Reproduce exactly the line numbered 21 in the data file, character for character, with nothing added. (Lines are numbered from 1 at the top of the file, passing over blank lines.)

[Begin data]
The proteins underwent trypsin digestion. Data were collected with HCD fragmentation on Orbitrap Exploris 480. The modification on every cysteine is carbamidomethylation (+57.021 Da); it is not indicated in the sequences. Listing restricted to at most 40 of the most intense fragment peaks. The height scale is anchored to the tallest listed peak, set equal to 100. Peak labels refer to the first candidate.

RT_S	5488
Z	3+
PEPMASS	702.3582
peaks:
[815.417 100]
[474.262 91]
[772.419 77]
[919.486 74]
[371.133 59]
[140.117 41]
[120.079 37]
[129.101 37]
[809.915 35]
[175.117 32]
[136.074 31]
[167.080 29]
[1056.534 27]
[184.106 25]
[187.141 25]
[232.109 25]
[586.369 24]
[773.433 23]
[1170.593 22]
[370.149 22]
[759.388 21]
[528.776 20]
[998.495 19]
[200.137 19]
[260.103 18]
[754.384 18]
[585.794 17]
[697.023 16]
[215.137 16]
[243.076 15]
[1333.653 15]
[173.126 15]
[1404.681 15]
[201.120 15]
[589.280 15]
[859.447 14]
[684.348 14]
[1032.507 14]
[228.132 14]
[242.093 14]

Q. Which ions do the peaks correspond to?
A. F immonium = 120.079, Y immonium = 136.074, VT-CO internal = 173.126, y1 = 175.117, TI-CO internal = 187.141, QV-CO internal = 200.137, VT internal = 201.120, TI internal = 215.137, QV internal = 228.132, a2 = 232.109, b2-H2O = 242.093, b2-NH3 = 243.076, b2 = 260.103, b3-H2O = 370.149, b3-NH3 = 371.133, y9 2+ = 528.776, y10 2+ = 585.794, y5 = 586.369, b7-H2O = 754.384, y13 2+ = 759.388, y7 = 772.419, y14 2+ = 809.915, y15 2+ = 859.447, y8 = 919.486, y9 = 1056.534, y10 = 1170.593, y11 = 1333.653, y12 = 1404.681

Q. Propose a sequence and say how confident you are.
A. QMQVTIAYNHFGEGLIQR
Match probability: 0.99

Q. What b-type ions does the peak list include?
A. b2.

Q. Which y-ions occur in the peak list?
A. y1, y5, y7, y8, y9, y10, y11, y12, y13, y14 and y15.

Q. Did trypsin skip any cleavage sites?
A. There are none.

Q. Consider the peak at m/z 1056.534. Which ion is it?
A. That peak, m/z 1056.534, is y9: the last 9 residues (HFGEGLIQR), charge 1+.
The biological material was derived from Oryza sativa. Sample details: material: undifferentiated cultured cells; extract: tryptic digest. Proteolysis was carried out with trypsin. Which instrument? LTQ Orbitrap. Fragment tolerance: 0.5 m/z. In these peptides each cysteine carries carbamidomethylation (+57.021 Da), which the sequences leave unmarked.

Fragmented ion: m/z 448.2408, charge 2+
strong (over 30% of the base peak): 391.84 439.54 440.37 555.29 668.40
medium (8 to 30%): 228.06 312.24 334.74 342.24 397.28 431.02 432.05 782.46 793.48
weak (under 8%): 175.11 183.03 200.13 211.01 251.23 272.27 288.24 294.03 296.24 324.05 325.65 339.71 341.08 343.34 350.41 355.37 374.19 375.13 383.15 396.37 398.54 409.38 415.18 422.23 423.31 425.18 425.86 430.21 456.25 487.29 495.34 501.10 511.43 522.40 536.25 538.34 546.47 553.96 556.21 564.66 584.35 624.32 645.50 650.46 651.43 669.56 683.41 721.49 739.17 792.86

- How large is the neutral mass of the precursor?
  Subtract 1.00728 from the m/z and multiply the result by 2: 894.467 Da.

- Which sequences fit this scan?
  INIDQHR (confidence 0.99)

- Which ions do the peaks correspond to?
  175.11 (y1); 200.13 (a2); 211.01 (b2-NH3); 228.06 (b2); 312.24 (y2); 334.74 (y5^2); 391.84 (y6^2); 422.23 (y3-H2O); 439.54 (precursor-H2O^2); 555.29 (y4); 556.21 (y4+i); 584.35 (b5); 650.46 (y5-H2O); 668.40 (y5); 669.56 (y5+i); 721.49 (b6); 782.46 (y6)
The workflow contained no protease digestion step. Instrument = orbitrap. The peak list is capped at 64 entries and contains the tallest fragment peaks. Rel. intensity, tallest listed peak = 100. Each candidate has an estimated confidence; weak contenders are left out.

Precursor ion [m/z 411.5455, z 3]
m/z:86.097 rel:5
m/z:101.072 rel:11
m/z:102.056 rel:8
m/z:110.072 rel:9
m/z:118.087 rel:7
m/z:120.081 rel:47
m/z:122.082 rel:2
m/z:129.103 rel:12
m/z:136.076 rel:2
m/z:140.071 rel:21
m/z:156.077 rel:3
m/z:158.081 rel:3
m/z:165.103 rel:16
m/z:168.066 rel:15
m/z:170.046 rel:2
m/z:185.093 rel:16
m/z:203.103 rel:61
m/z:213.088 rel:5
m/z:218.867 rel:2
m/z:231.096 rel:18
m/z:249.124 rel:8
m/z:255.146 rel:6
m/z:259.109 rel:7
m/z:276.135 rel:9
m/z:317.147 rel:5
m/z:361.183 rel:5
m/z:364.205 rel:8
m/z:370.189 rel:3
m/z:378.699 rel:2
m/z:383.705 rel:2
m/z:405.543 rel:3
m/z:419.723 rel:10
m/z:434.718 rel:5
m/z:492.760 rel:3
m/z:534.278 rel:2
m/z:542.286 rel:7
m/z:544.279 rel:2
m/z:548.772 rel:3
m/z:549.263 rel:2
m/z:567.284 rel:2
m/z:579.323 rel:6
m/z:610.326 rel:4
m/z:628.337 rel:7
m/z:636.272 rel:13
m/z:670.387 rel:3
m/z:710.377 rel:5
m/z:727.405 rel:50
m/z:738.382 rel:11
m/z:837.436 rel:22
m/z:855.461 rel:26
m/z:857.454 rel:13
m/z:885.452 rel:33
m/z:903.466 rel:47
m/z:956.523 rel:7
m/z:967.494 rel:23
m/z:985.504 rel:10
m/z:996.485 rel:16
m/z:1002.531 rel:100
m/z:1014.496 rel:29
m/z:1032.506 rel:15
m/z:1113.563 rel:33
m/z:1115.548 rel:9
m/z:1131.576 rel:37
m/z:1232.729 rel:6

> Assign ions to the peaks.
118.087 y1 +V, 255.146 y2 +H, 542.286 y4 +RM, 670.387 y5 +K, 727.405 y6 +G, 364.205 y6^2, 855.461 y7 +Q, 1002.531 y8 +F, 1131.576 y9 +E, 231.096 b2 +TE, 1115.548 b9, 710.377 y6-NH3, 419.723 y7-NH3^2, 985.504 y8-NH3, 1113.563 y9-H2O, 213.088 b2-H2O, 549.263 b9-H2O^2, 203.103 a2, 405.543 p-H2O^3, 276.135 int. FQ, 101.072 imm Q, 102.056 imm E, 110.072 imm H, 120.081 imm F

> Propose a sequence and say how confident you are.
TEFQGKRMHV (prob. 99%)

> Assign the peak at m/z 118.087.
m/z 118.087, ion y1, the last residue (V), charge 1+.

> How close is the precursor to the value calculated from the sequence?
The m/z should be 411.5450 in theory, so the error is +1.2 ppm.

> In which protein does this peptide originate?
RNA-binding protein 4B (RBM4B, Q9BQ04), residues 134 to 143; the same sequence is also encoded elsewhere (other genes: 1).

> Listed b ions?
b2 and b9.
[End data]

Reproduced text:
[232.109 25]